Photo Opps

 

How are you with having your photo taken?

For me, it used to be traumatic. I would do all I could to avoid the camera. I just didn’t like what was reflected back at me, because all I could see was my size. I would shudder and felt just dreadful. 

There’s a photo of me, upstairs on my daughter’s bedroom wall. I’m holding my friends new baby, I’m wearing a short sleeved T shirt and my upper arms look really wide. Years ago, I HATED that photo. In my head it looked shameful, somehow. I had ‘let myself go’ and I looked awful.

Something that my clients often talk about is photos of themselves when they were younger. I include myself in this too! I had many pictures taken in my youth where I can distinctly remember feeling fat and ugly and like I needed to lose weight. Now, looking back, I realise that this was the time in my life where I was probably at my thinnest, but I spent all that time feeling like I wasn’t good enough (or thin enough). 

Women say to me: 

  • “If only I realised then, how good I looked!” 
  • “I don’t know what I was worried about!” 
  • They can see, in retrospect, how pointless it was. 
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Last weekend I went away to Edinburgh with some of my ‘Mum friends’ from school. I couldn’t help but notice how one of them was very critical of her appearance in the photos. She would look at whatever photo it was and would literally zoom in on herself, (by making the photo bigger and taking everyone else out!), and examine how she looked. This would be followed by a remark about her coat, or her face, or her wrinkles, or how she was aging. I reflected on this because, initially, I was quite surprised, but actually, this is what most of us do when we look at photos of ourselves. We automatically scan for the negative. It’s human nature. We focus on the bits we don’t like, rather than the bits we do like.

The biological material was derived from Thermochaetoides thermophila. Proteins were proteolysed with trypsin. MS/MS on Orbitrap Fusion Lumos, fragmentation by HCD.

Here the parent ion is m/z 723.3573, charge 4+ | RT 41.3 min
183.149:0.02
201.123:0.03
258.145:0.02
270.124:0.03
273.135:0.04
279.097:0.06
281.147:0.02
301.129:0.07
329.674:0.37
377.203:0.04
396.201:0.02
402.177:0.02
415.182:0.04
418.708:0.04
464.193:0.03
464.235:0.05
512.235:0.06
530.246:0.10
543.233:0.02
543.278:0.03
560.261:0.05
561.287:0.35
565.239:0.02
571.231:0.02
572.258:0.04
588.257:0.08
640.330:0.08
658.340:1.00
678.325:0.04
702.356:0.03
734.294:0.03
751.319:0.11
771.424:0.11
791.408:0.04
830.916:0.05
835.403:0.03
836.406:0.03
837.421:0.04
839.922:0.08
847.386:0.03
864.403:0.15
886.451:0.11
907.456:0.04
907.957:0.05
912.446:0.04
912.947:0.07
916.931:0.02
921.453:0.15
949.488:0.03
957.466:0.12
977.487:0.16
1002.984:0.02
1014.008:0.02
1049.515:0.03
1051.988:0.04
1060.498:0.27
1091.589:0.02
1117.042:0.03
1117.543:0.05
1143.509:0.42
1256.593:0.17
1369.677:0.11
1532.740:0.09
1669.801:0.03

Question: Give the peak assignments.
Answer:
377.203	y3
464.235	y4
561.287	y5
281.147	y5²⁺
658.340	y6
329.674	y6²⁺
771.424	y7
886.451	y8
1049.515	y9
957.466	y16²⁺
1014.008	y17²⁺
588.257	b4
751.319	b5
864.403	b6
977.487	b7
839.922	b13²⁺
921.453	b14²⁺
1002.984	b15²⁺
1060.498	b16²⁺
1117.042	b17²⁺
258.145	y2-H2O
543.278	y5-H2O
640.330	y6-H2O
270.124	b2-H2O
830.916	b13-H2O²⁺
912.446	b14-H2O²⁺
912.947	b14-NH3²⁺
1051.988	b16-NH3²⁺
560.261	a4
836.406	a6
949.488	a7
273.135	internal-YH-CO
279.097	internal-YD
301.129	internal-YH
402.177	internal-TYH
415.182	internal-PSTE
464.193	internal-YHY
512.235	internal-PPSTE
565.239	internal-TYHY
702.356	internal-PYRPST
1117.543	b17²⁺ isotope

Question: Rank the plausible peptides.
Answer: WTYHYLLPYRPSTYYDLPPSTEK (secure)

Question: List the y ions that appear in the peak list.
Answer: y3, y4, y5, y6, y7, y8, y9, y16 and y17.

This reminds me of one of my workshop participants, she talked about a photo she was in that she found really difficult to deal with. It was a photo of her and a family friend she loves to bits and they were hugging. She hated how her face looked in that photo, yet realised there was much more going on in the photo than that. She knew it was a moment in time and the image was capturing that moment and the love between them, so to narrow it down just to how her face looked at that point in time missed the point. 

For years, I didn’t let myself be photographed and then slowly, as I became more confident about my relationship with food and my body, and as a consequence, my place in the world, I have started to fool around with photos. I take selfies, for goodness sake, and publish them on my Facebook page. When I’m having my hair dyed, or when I’m red and sweaty after a workout or a run. This week I took pictures of myself in the gym wearing tight lycra, because I want to show people that we don’t all have to be a certain size to show up in the world.  

It’s okay to have bodies of different shapes and sizes, it’s okay to have a body that changes as you get older and more than that, you are JUST AS VALID as a person, whatever you look like now, compared to what you looked like before. 

If you’d like to work with me, I run group workshops and offer one to one coaching to help women stop dieting, find food freedom and learn to love the bodies they have NOW.